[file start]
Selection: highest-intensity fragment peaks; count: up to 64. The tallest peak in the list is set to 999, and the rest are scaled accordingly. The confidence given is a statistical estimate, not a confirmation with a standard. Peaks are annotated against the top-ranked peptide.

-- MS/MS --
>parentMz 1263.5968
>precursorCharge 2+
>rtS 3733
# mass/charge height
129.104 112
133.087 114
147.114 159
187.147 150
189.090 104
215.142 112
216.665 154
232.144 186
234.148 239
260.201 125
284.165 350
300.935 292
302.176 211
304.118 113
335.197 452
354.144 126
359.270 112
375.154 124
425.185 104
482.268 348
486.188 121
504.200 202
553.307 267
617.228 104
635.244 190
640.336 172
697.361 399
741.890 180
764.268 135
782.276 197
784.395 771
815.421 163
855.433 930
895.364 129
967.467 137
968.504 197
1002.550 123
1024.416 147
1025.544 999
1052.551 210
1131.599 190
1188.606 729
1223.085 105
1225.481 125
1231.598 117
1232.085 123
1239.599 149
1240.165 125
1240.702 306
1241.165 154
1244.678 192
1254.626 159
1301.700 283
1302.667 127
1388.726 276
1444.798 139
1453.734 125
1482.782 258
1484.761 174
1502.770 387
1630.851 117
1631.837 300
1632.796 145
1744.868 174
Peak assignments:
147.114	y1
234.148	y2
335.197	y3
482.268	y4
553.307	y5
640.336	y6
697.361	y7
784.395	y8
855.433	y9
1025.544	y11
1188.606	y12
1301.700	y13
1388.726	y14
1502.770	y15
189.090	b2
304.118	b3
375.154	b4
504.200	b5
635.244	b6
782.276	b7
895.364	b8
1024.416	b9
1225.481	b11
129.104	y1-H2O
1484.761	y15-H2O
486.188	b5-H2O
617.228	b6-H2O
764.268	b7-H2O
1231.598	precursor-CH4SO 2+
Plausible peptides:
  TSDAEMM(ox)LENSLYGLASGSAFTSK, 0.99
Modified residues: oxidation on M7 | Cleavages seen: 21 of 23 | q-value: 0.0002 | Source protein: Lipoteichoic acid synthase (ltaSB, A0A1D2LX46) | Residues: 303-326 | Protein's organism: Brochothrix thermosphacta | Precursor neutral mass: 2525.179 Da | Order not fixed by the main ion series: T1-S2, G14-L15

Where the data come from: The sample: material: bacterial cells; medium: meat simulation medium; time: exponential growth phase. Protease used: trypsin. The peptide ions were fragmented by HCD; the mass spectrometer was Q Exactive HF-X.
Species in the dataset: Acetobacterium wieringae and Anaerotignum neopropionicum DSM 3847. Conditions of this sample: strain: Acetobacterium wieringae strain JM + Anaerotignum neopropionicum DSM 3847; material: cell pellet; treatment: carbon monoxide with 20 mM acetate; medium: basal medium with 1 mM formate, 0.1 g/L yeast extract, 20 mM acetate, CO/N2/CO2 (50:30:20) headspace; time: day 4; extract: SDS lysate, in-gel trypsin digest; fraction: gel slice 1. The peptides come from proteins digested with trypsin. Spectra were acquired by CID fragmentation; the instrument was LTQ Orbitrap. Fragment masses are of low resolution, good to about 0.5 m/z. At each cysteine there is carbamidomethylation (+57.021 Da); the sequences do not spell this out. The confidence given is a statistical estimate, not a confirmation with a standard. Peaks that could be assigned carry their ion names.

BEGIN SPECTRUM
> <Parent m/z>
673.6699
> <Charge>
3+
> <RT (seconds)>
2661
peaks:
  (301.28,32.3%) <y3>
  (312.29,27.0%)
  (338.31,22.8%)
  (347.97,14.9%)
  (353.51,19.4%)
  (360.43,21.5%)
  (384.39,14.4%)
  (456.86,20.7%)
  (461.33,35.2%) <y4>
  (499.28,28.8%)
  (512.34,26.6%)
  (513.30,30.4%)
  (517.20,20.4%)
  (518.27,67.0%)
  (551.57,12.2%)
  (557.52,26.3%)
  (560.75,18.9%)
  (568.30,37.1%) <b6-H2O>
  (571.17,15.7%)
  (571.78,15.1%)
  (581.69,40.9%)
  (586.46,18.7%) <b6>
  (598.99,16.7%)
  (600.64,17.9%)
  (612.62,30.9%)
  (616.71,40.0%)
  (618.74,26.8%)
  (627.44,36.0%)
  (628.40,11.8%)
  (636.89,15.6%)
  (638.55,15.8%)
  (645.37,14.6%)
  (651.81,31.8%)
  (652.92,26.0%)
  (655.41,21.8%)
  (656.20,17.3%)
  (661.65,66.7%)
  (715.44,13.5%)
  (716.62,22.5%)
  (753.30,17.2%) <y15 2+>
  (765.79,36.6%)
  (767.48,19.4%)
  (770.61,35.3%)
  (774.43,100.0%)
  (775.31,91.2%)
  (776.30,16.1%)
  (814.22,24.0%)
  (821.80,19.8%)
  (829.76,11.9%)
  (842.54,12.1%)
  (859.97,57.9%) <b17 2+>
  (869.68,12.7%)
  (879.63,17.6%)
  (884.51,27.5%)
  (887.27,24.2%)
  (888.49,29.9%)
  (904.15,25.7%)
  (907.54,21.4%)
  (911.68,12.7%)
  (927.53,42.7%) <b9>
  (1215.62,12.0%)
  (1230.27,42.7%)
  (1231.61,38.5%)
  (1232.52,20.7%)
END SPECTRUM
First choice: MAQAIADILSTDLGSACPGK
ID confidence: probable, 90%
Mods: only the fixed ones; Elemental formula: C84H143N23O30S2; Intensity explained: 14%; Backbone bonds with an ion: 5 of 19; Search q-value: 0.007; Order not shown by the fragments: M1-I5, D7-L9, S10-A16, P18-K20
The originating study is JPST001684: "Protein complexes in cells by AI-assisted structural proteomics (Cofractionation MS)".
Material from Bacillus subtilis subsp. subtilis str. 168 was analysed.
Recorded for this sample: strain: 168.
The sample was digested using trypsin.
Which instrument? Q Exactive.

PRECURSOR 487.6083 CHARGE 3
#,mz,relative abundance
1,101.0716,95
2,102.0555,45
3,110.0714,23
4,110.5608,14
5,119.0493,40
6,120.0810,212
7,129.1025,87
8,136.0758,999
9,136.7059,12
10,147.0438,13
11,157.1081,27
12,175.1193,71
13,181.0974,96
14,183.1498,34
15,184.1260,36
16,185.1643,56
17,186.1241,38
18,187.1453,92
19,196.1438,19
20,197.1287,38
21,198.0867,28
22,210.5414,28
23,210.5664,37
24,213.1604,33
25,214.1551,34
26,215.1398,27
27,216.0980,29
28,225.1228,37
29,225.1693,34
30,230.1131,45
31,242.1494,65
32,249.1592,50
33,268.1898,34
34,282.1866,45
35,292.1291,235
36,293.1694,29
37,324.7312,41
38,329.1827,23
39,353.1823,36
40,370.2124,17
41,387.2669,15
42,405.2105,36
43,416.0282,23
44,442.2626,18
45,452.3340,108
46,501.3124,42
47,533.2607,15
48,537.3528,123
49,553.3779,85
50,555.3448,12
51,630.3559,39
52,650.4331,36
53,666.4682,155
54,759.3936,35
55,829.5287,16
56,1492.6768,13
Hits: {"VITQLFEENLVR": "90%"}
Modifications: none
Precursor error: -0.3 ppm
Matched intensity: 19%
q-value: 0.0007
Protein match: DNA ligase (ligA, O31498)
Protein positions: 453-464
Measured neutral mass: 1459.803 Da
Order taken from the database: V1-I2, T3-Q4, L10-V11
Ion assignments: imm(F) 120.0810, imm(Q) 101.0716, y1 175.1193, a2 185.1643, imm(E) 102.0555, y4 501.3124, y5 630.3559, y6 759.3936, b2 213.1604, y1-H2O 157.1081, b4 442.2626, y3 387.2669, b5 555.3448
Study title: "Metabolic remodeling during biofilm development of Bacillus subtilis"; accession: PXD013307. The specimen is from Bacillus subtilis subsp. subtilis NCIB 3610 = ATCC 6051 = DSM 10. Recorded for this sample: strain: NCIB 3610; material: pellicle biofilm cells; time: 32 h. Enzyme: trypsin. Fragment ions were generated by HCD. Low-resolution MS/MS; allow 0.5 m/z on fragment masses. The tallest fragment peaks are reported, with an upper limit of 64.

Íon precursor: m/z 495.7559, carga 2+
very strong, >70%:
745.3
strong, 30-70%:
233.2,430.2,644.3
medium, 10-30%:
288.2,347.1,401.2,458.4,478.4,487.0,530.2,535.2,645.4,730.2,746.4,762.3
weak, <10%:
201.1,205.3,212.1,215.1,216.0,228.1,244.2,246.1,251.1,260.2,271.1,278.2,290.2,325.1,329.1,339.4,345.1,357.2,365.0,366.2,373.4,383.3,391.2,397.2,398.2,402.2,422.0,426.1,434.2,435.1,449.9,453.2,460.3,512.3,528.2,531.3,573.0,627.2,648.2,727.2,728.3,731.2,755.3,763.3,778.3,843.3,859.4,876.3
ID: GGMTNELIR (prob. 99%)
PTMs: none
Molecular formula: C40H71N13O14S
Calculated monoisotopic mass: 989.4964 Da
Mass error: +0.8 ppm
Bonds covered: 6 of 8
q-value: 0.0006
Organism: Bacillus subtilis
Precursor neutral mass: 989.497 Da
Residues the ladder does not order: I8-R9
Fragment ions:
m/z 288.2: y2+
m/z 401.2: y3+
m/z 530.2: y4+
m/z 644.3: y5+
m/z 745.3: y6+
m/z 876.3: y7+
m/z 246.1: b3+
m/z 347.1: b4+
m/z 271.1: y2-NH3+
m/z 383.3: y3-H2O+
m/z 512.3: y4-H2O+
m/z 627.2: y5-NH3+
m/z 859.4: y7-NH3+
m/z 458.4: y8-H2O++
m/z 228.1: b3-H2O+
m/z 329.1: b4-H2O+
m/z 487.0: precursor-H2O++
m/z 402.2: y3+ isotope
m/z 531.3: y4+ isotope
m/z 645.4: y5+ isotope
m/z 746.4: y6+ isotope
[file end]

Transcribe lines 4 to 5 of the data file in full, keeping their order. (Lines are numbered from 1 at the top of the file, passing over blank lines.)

>precursorCharge 2+
>rtS 3733